A contemporary of Orwell, the Australian composer Percy Grainger, wrote English with only Germanic words and called it "blue-eyed English". For example, a composer became a tonesmith. He also used English terms instead of the traditional Italian ones as performance markings in his scores, e.g. louden lots instead of molto crescendo.

Lee Hollander's 1962 English translation of the Poetic Edda (a collection of Old Norse poems), written almost solely with Germanic words, would also inspire many future "Anglish" writers.

In 1966, Paul Jennings wrote three articles in Punch, to commemorate the 900th anniversary of the Norman conquest. His articles, entitled '1066 and All Saxon', published on 15, 22 and 29 June, posed the question of what England would be like had it not happened. They included an example of what he called "Anglish", such as a sample of Shakespeare's writing as it might have been if the conquest had failed. He gave "a bow to William Barnes".

In 1989, science fiction writer Poul Anderson wrote a text about basic atomic theory called Uncleftish Beholding. It was written using only words of Germanic origin, and was meant to show what English scientific works might look like without foreign borrowings. In 1992, Douglas Hofstadter jokingly referred to the style as "Ander-Saxon". This term has since been used to describe any scientific writings that use only Germanic words.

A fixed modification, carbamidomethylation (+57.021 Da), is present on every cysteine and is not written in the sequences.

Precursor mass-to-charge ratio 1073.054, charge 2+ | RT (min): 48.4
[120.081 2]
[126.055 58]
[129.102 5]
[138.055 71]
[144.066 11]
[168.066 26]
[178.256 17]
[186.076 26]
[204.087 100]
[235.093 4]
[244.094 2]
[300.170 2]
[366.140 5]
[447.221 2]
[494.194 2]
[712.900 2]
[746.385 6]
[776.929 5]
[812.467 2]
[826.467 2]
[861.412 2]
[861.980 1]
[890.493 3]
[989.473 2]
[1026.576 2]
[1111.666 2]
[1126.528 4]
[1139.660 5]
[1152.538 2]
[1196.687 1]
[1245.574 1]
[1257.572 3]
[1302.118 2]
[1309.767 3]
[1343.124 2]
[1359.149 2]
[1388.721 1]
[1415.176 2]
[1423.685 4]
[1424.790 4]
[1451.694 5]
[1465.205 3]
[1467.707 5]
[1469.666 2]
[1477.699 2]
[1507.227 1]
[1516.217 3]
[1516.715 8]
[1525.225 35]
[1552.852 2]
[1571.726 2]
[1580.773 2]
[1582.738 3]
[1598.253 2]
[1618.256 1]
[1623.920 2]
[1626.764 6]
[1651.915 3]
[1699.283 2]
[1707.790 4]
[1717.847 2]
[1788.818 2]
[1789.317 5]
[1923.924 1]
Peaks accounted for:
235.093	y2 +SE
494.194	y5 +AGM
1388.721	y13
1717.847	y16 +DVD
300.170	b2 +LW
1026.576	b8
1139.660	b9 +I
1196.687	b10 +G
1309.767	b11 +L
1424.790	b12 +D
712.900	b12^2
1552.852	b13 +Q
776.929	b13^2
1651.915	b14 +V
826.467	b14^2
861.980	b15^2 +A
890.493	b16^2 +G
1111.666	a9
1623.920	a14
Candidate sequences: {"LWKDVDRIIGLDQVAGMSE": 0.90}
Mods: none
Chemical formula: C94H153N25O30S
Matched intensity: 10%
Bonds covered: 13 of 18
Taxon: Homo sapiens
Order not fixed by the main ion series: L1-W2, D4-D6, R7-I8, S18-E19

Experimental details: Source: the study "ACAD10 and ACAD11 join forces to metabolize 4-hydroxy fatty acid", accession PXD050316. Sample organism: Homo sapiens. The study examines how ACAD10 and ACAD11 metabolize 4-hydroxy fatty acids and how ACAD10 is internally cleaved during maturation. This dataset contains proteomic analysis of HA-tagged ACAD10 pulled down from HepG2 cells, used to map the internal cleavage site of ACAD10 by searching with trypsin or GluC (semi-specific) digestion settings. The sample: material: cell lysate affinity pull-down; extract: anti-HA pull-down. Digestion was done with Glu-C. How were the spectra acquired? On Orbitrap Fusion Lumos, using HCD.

Anderson used techniques including:

  • extension of sense (motes for 'particles');
  • calques, i.e., translation of the morphemes of the foreign word (uncleft for atom, which is from Greek a- 'not' and temnein 'to cut'; ymirstuff for 'uranium', referencing Ymir, a giant in Norse mythology, whose role is similar to that of Uranus in Greek mythology);
  • calques from other Germanic languages like German and Dutch (waterstuff from the German Wasserstoff / Dutch waterstof for 'hydrogen'; sourstuff from the German Sauerstoff / Dutch zuurstof for 'oxygen');